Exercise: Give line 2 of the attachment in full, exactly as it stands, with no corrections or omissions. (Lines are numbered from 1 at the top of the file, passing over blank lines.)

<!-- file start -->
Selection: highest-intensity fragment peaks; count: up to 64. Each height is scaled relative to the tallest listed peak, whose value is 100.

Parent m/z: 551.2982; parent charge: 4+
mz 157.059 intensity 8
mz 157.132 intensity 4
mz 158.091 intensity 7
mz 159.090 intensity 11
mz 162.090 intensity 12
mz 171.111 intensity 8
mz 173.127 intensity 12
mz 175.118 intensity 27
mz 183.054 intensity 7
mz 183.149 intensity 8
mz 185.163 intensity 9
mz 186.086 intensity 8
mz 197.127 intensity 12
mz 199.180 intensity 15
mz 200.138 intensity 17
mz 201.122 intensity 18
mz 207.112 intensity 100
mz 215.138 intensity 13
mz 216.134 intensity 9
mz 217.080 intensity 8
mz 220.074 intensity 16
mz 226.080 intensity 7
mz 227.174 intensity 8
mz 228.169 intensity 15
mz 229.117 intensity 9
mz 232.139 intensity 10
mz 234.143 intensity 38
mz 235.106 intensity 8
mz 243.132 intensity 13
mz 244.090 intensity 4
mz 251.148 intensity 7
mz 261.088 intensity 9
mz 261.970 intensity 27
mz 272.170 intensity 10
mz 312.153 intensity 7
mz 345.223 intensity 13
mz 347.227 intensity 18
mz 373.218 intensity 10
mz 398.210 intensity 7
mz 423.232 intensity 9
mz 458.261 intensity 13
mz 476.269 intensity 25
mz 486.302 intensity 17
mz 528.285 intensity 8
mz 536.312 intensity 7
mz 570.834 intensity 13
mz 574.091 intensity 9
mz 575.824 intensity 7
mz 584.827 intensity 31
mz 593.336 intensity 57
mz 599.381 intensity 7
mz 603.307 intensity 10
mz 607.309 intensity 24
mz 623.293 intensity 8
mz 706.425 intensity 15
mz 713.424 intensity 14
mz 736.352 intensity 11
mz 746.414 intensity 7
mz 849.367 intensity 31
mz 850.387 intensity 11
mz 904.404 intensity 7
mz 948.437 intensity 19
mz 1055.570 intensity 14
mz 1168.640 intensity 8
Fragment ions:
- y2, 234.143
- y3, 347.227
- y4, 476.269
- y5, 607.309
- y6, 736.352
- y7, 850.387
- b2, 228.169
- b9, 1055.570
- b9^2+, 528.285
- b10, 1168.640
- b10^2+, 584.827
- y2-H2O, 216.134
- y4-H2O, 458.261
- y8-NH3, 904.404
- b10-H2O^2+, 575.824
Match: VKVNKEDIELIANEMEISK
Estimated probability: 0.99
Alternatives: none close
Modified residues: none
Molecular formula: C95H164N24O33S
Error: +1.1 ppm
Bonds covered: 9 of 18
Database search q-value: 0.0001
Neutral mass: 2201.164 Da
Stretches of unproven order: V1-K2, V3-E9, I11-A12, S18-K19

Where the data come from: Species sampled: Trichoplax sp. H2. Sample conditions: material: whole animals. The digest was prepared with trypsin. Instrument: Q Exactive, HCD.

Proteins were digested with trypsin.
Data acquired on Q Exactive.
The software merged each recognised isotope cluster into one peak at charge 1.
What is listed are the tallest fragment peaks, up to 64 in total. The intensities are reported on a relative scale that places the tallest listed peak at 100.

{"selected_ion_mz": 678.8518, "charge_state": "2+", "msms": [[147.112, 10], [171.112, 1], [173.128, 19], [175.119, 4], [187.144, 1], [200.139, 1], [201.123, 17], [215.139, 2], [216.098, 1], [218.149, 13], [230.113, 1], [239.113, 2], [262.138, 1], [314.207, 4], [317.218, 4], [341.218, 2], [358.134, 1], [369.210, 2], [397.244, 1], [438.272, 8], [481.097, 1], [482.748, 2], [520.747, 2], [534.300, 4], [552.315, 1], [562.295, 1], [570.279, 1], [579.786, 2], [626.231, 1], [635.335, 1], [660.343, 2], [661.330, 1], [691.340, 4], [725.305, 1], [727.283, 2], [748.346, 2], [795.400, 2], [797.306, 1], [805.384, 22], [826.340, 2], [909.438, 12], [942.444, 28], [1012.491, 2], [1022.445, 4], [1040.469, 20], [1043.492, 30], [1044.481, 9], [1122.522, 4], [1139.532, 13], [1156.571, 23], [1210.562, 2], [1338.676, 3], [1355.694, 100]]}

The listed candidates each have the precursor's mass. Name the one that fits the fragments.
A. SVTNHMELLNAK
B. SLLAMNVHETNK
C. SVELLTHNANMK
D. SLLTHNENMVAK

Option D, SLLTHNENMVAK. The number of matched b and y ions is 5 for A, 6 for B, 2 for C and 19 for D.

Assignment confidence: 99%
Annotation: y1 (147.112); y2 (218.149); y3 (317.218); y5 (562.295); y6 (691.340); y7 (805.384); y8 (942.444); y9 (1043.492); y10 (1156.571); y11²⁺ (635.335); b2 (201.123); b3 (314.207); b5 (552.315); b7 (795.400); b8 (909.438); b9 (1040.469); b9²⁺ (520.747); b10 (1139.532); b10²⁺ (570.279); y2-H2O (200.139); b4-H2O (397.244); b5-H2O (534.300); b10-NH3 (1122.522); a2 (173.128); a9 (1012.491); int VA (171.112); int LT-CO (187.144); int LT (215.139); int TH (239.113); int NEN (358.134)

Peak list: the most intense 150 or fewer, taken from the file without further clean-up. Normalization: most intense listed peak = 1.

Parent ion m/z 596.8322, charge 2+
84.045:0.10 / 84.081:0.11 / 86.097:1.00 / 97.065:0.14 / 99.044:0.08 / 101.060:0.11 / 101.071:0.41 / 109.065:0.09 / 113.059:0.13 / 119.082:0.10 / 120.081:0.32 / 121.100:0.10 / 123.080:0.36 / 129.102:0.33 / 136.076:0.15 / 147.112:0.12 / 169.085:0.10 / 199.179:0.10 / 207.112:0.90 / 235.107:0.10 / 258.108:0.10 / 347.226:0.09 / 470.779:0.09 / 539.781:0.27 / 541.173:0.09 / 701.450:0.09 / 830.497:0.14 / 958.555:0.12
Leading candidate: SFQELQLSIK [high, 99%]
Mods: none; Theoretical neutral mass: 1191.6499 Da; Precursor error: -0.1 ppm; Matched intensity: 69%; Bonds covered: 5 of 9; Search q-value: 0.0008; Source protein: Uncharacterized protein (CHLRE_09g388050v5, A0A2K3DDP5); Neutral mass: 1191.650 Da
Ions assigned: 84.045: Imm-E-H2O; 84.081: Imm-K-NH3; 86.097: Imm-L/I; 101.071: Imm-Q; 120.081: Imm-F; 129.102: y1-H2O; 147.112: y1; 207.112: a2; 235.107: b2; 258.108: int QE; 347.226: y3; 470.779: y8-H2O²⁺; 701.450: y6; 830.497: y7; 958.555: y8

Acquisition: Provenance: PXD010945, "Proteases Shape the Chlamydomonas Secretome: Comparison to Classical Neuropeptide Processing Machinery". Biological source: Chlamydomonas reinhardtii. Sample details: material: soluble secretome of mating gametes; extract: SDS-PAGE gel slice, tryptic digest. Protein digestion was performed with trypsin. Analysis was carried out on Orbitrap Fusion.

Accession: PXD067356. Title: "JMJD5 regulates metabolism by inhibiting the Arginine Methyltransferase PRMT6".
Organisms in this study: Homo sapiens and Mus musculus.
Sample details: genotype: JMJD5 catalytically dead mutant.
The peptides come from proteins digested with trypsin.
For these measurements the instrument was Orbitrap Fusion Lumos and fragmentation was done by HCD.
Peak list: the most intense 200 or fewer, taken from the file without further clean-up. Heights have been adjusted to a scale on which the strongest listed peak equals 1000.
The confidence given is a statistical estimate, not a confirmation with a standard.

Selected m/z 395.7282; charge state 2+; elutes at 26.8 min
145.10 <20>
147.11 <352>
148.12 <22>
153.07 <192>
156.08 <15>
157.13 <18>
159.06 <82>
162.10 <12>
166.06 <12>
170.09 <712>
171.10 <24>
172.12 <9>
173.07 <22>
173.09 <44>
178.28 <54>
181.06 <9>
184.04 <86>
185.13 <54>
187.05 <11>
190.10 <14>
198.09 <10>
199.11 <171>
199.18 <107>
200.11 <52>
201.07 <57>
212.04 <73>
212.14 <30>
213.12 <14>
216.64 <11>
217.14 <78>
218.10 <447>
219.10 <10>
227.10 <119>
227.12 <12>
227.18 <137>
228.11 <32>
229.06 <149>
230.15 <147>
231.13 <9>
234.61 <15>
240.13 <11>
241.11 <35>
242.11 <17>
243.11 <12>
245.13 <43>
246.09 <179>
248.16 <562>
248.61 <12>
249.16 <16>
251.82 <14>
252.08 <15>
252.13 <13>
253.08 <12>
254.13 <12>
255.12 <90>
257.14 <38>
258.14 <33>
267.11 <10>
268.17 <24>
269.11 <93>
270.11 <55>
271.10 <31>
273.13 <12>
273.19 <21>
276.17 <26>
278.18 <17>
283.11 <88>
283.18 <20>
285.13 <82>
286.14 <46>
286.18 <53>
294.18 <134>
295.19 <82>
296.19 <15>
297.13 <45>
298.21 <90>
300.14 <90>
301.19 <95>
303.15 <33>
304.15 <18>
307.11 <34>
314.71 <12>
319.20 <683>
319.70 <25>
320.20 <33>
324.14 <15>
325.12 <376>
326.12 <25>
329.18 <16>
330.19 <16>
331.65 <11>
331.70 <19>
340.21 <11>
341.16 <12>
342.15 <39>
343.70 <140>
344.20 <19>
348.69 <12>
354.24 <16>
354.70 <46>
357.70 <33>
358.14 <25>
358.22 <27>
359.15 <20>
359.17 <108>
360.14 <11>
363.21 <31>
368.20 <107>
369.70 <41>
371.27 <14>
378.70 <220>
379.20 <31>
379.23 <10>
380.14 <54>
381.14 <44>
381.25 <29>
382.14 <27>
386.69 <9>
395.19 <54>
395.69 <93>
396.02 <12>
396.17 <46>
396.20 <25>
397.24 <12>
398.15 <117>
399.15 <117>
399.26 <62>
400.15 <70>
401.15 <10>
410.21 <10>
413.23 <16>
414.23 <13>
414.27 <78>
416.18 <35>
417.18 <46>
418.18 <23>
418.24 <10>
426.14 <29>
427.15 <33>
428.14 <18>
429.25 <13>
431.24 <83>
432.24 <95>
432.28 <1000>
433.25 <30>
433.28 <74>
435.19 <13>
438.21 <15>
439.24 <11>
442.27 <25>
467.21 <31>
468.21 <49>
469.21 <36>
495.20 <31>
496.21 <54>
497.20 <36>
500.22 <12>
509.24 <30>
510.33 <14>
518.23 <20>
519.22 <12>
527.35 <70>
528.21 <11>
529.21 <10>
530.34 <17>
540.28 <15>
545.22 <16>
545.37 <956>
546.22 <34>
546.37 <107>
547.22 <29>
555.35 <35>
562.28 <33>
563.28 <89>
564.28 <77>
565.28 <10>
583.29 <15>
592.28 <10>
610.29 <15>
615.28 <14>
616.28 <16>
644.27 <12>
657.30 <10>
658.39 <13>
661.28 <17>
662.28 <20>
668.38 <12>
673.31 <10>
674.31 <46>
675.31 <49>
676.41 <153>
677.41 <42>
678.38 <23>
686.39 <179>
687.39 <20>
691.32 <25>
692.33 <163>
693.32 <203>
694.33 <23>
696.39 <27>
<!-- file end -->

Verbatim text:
Parent m/z: 551.2982; parent charge: 4+